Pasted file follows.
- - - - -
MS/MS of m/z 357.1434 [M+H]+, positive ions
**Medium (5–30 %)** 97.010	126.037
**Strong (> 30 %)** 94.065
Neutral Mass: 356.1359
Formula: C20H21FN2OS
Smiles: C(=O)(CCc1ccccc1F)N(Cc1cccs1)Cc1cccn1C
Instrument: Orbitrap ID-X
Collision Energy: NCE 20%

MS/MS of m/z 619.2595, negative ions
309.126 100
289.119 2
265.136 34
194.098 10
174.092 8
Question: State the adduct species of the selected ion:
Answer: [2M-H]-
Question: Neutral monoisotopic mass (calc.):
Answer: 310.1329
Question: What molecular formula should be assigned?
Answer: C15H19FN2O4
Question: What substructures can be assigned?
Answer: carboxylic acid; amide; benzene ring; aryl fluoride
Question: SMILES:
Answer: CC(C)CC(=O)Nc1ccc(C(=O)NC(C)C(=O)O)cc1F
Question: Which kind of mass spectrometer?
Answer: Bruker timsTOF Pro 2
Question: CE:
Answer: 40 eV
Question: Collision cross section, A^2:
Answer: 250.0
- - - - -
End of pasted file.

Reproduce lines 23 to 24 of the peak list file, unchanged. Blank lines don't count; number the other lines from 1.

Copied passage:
Question: SMILES:
Answer: CC(C)CC(=O)Nc1ccc(C(=O)NC(C)C(=O)O)cc1F